The LG 34WK500 Ultrawide Monitor

Today I’m reviewing the LG 34WK500 Ultrawide Monitor and asking … can a monitor change my life, forever?

I was on a camping trip recently where I discovered that I was about the only member of the assembled group who wasn’t familiar with the joys of a dual monitor set-up. I have to admit I was a little bit embarrassed given that I spend so much of my time in front of a computer in pursuit of my creative endeavours. I have a large monitor, but the possibility that multiple monitors might offer a distinct advantage had never really occurred to me. Nonetheless I was assured by my fellow backcountry ramblers that once I had experienced dual monitor living, mono monitory would become an untenable existence.

So it was with these words ringing in my ears that I took delivery of the LG 34WK500 Ultrawide Monitor. As an alternative to a dual monitor set-up, this 34″ 21:9 ultra wide monitor seems a tidier solution; fewer cords and less, well, monitors. Would it prove to be a game changer from which there could be no return?

Easy to set up

Setting up the 34WK500 was surprisingly easy, and no tools whatsoever were required. I simply had to attach the plate with the load bearing arm to the back of the monitor, where it slotted snugly into place before I lowered the whole assemblage onto the elegantly curved stand. The stand is secured by a locking bolt which is hand tightened.

The LG 34WK500 sits on an elegant, curved base

At first it all seemed too easy, and I worried that the screen could come loose from the backing plate, but when I got around to disassembling the unit to return it I realized that the plate did in fact clip securely into place, and that in order to remove the stand from the monitor you need to press a button to release it.

Joystick control button

Running power to the monitor and attaching it to my PC by way of the HDMI cable that was supplied was totally straightforward. Not being a religious reader of manuals it took me a little while to figure out where the power button was. There are no visible controls on the front of the 34WK500  which gives it a really clean and minimal look. There is a single joystick button underneath the screen at the very middle, which moves in four directions (forward, back, left and right) to allow you to navigate the menu items. I actually found that this system worked really well, and made the monitor much easier to use than my current monitor.

Finding the control button on the LG 34WK500

Split screen mode

To make things even easier, however, I installed the ONScreen Control program which offers a very intuitive interface through which to set things up to suit one’s specific needs. One of the key features of the 34WK500 is the split screen mode which allows you to keep multiple programs visible simultaneously. There are numerous different configurations to choose from, whether you want to split the screen into two, three or four parts. To arrange your programs you simply drag them to the space you wish them to occupy. You cannot customize the amount of real estate assigned to each space however—you are limited to  the prescribed dimensions.

Accurate colours

One of my big concerns with any new monitor is the colour accuracy. The IPS display of the 34WK500 offers 99% of the RGB colour space, which is a pretty impressive range of colours. Usually I would take the time to calibrate a new monitor with a special colour calibration tool. The 34WK500 offers a number of different colour profiles to choose from, including Reader (for documents), Photo, Cinema, and three different game modes. I switched to Photo mode and as soon as I opened up Adobe Lightroom to edit photos I knew that the colours were accurate and exactly where I needed them to be.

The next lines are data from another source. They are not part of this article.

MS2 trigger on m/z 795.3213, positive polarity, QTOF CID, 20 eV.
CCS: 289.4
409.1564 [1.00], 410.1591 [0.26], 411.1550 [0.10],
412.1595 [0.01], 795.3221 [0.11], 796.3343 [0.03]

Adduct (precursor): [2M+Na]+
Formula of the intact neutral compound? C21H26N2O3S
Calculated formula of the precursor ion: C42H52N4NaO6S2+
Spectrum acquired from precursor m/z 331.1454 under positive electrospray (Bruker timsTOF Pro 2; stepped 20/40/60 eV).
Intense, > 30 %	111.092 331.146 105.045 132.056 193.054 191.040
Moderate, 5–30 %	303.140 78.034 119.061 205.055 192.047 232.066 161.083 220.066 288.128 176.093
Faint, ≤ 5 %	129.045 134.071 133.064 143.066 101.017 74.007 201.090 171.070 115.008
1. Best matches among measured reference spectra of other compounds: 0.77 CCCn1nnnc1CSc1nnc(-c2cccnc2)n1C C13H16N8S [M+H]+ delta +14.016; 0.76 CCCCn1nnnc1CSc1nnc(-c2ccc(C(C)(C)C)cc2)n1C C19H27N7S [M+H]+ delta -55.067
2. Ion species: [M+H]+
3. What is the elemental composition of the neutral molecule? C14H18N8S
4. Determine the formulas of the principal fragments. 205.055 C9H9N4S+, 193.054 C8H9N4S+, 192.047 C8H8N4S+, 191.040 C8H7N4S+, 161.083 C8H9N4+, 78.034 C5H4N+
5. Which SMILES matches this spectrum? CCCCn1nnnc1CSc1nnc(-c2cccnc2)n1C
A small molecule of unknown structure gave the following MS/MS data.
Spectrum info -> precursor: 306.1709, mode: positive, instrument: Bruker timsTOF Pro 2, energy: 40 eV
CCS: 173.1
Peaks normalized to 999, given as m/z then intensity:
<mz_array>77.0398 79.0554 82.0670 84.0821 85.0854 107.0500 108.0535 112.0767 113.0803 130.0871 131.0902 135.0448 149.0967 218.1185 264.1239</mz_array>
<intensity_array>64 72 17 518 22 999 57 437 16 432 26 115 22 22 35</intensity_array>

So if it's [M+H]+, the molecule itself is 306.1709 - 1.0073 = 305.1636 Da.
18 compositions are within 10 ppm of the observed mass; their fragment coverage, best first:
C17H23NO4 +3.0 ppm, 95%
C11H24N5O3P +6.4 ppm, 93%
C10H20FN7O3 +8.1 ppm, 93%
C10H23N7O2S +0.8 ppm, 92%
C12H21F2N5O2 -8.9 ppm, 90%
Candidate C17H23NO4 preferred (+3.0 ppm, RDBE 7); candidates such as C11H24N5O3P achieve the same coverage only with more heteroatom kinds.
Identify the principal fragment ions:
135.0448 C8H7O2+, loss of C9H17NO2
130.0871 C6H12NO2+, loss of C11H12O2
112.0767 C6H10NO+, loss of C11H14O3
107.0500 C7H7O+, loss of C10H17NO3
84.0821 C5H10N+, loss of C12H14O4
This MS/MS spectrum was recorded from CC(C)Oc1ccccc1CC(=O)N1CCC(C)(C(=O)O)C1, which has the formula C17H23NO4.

One of the cool features of the 34WK500 is that you can actually choose different colour profiles for different parts of the screen, depending on what you are running in that space. Also you can assign profiles to specific programs, so that programs always start up with the right colour profile. This is great in theory, but unfortunately I wasn’t able to find every program in the list. For example, it offered Adobe Photoshop, but not Adobe Lightroom. Personally I would keep the monitor in Photo mode by default, as editing photos and video is my number one priority.

The LG 34WK500 has two HDMI outputs and a headphone output

All in all I would have to say that I really enjoyed using the 34WK500, although I’m not sure it’s a game changer for me. I actually found it a little bit too wide for my purposes, but I think that my desk was perhaps too narrow, front to back, and thus I may have been sitting too close to it. Also I found that the stand was a little too short for my liking, and I found myself looking down at the screen, whereas I would prefer to have it at eye level. I did enjoy having a file explorer constantly available on the side of my screen, but I’m not sure that I would have a lot of other uses for all that screen space.

I remember a number of years back when I saw someone use the Ctrl+Tab keyboard shortcut to cycle between programs (Apple+Tab on a Mac) and I had a bit of a ‘whoa!’ moment. That was a game changer for me, and to this day remains one of my most important productivity hacks and in a way it negates the need for an ultra wide or dual monitor set up.

If you are a gamer however I think you might find that the LG 34WK500 monitor is right up your alley. It has FreeSync technology which is designed to provide a more seamless and fluid experience for fast-paced, hi-res games. If there are any gamers out there who use the 34WK500, I’d love to hear your thoughts in the comments!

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Justin Morrison
I am a professional photographer, working in motion and stills. I create portrait, lifestyle and documentary work, and I strive to tell real and authentic stories. Based in Vancouver, British Columbia.